IN: Inspiration

Chubby Concrete In Design

Italian designer Alessandro di Prisco gives Brutalism a softer touch in his new furniture design, Babol.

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The word ‘concrete’ is unlikely to evoke feelings of comfort – with good reason: in the US, more than 55 000 miles of highway are concrete, and the city is commonly labelled ‘the concrete jungle’. Strength and durability are among the reasons many builders use concrete and the material has found applications in everything from sidewalks to sewers, buildings to overpasses.

Innovations are not uncommon, however: design company Ivanka makes bags and clutches out of concrete; Suzaan Heyns designs fashion products that take inspiration from concrete in its various forms.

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Italian designer Alessandro di Prisco builds on a growing interest in ‘chubby design’ with his new furniture design Babol. Babol is conceived as a modular system and consists of a series of concrete chairs; facing each other across the seat are two knobs that protrude from diagonally opposite corners.

Di Prisco designed Babol for Italian furniture company MACEVI. Curbed writer Liz Stinson sums up the bold contrast of design and building material as ‘soft Brutalism’ and while Brutalism grew from expressions in architecture Di Prisco – an architect – channels this movement with a slight twist.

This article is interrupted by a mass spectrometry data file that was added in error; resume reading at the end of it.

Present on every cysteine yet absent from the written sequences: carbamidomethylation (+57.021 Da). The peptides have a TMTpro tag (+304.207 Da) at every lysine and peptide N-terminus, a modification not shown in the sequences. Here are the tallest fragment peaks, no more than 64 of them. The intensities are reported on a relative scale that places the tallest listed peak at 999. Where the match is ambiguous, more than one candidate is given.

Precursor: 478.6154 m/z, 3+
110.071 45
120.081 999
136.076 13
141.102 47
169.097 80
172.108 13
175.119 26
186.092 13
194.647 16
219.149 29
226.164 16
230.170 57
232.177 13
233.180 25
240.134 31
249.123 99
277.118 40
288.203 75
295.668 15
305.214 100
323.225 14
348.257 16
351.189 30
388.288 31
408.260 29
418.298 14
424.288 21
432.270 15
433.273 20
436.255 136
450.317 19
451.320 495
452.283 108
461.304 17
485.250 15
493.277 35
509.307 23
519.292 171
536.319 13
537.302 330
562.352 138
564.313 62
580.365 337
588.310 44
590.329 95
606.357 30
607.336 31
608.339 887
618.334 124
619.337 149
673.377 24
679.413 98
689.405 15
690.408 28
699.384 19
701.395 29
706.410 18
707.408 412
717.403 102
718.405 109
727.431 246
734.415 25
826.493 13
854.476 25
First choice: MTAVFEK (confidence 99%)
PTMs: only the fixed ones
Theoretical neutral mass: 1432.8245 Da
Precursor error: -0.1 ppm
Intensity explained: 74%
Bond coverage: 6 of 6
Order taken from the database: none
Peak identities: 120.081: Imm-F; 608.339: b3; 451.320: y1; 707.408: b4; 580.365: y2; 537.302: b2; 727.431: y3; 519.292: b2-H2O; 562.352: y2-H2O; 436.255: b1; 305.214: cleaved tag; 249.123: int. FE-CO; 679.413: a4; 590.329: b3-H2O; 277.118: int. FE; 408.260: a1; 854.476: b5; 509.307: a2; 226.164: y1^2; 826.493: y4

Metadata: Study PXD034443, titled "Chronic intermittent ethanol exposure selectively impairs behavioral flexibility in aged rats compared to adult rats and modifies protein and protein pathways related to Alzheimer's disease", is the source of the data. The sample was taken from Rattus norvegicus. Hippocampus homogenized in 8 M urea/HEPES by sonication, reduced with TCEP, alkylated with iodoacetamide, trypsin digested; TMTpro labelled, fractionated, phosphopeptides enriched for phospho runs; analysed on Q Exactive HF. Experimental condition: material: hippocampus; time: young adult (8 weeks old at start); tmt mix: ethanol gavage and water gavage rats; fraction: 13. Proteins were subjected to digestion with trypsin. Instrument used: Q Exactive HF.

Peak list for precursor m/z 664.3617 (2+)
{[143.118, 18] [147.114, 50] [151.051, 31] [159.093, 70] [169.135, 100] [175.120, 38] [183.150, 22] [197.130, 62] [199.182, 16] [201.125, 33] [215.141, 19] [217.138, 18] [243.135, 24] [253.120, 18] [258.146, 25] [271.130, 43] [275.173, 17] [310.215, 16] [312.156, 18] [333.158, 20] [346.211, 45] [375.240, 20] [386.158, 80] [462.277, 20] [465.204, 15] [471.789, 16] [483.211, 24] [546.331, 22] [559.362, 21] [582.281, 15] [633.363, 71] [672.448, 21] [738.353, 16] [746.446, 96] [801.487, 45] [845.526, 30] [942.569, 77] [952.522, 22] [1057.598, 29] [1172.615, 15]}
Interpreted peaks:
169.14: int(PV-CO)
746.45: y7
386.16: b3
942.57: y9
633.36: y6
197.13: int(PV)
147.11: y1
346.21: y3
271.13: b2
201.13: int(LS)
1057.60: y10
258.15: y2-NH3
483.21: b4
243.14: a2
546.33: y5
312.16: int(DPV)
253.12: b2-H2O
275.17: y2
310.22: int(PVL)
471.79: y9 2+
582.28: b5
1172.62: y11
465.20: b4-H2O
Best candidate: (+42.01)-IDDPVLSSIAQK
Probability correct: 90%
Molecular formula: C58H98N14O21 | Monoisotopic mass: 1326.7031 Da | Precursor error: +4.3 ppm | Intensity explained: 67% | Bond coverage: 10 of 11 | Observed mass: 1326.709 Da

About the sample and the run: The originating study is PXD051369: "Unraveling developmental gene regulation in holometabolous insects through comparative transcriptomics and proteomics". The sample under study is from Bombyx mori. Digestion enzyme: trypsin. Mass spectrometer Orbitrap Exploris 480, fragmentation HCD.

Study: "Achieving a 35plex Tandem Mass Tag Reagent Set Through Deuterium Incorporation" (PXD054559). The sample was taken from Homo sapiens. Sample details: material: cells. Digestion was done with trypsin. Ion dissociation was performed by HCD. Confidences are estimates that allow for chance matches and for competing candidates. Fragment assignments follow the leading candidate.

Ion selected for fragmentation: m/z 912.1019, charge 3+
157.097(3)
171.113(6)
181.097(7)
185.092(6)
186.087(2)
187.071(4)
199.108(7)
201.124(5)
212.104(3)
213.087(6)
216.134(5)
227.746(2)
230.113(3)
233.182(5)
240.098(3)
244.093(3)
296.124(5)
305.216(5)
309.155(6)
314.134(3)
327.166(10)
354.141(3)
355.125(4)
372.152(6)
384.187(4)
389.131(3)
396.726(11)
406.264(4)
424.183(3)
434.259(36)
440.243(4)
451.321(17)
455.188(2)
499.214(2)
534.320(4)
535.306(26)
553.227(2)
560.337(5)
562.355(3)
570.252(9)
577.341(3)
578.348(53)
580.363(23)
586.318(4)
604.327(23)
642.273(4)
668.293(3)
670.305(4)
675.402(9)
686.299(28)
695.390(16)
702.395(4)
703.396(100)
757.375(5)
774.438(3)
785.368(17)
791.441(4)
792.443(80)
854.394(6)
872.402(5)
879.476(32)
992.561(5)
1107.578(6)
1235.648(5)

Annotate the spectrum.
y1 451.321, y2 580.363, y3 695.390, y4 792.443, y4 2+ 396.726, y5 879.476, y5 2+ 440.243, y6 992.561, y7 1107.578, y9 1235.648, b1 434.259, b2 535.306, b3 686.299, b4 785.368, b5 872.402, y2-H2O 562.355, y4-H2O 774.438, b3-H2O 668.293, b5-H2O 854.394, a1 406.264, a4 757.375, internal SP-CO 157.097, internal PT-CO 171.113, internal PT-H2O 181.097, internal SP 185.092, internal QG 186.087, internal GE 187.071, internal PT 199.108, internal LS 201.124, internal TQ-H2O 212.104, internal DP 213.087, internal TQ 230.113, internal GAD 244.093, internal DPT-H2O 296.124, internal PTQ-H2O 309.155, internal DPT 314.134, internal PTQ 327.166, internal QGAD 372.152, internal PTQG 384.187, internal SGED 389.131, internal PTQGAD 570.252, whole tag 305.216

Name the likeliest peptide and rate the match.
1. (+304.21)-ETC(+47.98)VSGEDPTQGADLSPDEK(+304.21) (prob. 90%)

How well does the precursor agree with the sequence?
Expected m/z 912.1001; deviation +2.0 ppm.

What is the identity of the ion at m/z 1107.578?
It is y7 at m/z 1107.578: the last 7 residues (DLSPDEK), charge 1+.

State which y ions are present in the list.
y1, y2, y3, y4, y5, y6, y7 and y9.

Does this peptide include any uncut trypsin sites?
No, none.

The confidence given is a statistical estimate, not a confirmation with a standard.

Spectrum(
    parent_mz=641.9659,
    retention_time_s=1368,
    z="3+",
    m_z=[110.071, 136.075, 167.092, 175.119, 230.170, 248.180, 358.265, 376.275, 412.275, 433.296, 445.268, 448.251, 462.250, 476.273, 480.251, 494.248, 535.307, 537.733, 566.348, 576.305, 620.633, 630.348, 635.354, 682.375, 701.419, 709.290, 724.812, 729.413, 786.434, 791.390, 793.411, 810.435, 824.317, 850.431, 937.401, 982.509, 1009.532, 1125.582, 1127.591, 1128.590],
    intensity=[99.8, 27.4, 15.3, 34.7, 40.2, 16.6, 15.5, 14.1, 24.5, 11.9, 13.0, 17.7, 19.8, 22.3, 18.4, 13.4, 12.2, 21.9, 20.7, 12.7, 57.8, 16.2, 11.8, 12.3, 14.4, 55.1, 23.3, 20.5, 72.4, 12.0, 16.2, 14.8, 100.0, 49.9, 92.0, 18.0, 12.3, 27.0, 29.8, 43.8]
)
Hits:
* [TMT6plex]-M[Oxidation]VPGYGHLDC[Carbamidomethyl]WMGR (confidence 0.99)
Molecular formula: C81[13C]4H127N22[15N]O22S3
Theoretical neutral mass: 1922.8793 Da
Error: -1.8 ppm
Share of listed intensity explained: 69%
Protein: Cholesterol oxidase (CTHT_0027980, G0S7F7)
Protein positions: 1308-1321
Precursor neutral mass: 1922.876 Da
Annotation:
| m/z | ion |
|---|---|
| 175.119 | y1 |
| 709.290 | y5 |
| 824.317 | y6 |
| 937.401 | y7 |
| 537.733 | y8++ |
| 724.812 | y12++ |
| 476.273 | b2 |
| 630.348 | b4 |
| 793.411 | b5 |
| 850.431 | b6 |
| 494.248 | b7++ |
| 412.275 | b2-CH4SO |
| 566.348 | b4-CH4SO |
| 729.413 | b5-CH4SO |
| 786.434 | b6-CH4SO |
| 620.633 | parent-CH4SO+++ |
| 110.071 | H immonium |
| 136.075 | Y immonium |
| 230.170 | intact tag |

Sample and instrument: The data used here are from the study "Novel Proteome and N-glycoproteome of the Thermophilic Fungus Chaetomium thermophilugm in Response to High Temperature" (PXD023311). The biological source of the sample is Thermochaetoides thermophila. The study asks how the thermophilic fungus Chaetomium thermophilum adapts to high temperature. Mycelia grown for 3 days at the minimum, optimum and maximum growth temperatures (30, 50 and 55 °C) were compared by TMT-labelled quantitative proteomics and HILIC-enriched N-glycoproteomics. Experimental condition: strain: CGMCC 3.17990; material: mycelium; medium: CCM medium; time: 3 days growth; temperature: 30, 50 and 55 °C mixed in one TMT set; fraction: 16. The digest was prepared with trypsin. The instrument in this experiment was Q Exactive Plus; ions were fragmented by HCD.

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As a movement, Brutalism shows a concern with raw or unfinished concrete. Functionalist principles are foregrounded: structures tend to be stark and unpolished and according to Encyclopaedia Britannica, show a disdain for elegance in favour of “austere rectilinearity”.

Babol retains some elements of Brutalism, including rawness and functionality, but crosses into chubby design territory by replacing austerity with a kind of relatable elegance.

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According to The Strategist’s Lauren Levy, chubby design shows childlike, juvenile traits and mirrors the “proportions of a baby”; young people especially are attracted to chubby design, suggests Justin Donnelly (from design studio Jumbo, which creates chubby pieces): “There is anxiety about what the future holds, so having this cute, adorable anthropomorphic furniture in our homes gives us a sense of comfort. In times of economic and political turmoil, people turn to cute.”

Not only does Babol reveal Brutalism in furniture; Di Prisco redefines concrete with a chubby design that – like Ivanka’s and Suzaan Heyns’s products – further highlights its versatility.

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